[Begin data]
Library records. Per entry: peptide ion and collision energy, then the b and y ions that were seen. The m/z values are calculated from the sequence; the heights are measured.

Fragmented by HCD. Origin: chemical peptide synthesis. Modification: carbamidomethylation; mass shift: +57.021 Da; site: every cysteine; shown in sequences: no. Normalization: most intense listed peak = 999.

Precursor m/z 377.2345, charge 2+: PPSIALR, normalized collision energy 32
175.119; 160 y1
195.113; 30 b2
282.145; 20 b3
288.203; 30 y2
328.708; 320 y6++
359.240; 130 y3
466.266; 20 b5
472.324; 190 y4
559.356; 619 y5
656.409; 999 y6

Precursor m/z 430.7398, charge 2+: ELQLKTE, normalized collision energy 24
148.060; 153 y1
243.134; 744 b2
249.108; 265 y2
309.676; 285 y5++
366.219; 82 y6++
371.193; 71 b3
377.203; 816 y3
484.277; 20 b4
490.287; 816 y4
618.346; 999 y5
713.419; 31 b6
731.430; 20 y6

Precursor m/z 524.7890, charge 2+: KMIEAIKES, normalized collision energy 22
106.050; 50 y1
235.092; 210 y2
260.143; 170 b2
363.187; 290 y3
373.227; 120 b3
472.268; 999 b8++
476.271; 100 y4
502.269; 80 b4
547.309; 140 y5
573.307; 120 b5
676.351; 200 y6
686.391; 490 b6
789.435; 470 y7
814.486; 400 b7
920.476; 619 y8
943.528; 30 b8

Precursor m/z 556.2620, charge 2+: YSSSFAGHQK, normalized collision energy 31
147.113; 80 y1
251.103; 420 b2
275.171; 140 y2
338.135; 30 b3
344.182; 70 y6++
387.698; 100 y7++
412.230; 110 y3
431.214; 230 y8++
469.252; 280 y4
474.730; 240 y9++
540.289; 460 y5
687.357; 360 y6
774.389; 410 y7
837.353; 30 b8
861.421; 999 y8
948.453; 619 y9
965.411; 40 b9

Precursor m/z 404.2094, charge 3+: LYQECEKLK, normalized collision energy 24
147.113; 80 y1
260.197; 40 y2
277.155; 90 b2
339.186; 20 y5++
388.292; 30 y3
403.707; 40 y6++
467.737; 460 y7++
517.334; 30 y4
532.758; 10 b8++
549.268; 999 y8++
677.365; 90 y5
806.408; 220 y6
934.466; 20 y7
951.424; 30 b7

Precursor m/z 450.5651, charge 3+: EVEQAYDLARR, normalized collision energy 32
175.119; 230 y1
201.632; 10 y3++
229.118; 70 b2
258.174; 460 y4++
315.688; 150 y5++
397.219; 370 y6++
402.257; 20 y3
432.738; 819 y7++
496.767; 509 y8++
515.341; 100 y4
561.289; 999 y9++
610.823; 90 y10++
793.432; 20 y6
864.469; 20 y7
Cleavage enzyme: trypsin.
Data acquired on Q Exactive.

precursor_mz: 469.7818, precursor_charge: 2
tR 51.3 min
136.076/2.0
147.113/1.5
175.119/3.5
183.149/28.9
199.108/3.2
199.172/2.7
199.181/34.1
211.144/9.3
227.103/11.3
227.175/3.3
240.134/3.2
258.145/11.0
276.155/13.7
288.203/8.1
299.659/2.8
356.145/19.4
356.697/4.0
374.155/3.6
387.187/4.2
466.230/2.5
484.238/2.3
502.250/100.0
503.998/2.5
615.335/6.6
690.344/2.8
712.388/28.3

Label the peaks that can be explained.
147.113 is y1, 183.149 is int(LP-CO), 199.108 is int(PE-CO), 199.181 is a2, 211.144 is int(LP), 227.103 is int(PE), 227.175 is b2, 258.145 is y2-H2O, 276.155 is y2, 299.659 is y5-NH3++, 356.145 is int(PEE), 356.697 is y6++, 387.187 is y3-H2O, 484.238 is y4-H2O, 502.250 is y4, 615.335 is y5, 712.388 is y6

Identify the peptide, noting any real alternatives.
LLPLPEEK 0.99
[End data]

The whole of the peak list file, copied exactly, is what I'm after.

Library records. Per entry: peptide ion and collision energy, then the b and y ions that were seen. The m/z values are calculated from the sequence; the heights are measured.

Fragmented by HCD. Origin: chemical peptide synthesis. Modification: carbamidomethylation; mass shift: +57.021 Da; site: every cysteine; shown in sequences: no. Normalization: most intense listed peak = 999.

Precursor m/z 377.2345, charge 2+: PPSIALR, normalized collision energy 32
175.119; 160 y1
195.113; 30 b2
282.145; 20 b3
288.203; 30 y2
328.708; 320 y6++
359.240; 130 y3
466.266; 20 b5
472.324; 190 y4
559.356; 619 y5
656.409; 999 y6

Precursor m/z 430.7398, charge 2+: ELQLKTE, normalized collision energy 24
148.060; 153 y1
243.134; 744 b2
249.108; 265 y2
309.676; 285 y5++
366.219; 82 y6++
371.193; 71 b3
377.203; 816 y3
484.277; 20 b4
490.287; 816 y4
618.346; 999 y5
713.419; 31 b6
731.430; 20 y6

Precursor m/z 524.7890, charge 2+: KMIEAIKES, normalized collision energy 22
106.050; 50 y1
235.092; 210 y2
260.143; 170 b2
363.187; 290 y3
373.227; 120 b3
472.268; 999 b8++
476.271; 100 y4
502.269; 80 b4
547.309; 140 y5
573.307; 120 b5
676.351; 200 y6
686.391; 490 b6
789.435; 470 y7
814.486; 400 b7
920.476; 619 y8
943.528; 30 b8

Precursor m/z 556.2620, charge 2+: YSSSFAGHQK, normalized collision energy 31
147.113; 80 y1
251.103; 420 b2
275.171; 140 y2
338.135; 30 b3
344.182; 70 y6++
387.698; 100 y7++
412.230; 110 y3
431.214; 230 y8++
469.252; 280 y4
474.730; 240 y9++
540.289; 460 y5
687.357; 360 y6
774.389; 410 y7
837.353; 30 b8
861.421; 999 y8
948.453; 619 y9
965.411; 40 b9

Precursor m/z 404.2094, charge 3+: LYQECEKLK, normalized collision energy 24
147.113; 80 y1
260.197; 40 y2
277.155; 90 b2
339.186; 20 y5++
388.292; 30 y3
403.707; 40 y6++
467.737; 460 y7++
517.334; 30 y4
532.758; 10 b8++
549.268; 999 y8++
677.365; 90 y5
806.408; 220 y6
934.466; 20 y7
951.424; 30 b7

Precursor m/z 450.5651, charge 3+: EVEQAYDLARR, normalized collision energy 32
175.119; 230 y1
201.632; 10 y3++
229.118; 70 b2
258.174; 460 y4++
315.688; 150 y5++
397.219; 370 y6++
402.257; 20 y3
432.738; 819 y7++
496.767; 509 y8++
515.341; 100 y4
561.289; 999 y9++
610.823; 90 y10++
793.432; 20 y6
864.469; 20 y7
Cleavage enzyme: trypsin.
Data acquired on Q Exactive.

precursor_mz: 469.7818, precursor_charge: 2
tR 51.3 min
136.076/2.0
147.113/1.5
175.119/3.5
183.149/28.9
199.108/3.2
199.172/2.7
199.181/34.1
211.144/9.3
227.103/11.3
227.175/3.3
240.134/3.2
258.145/11.0
276.155/13.7
288.203/8.1
299.659/2.8
356.145/19.4
356.697/4.0
374.155/3.6
387.187/4.2
466.230/2.5
484.238/2.3
502.250/100.0
503.998/2.5
615.335/6.6
690.344/2.8
712.388/28.3

Label the peaks that can be explained.
147.113 is y1, 183.149 is int(LP-CO), 199.108 is int(PE-CO), 199.181 is a2, 211.144 is int(LP), 227.103 is int(PE), 227.175 is b2, 258.145 is y2-H2O, 276.155 is y2, 299.659 is y5-NH3++, 356.145 is int(PEE), 356.697 is y6++, 387.187 is y3-H2O, 484.238 is y4-H2O, 502.250 is y4, 615.335 is y5, 712.388 is y6

Identify the peptide, noting any real alternatives.
LLPLPEEK 0.99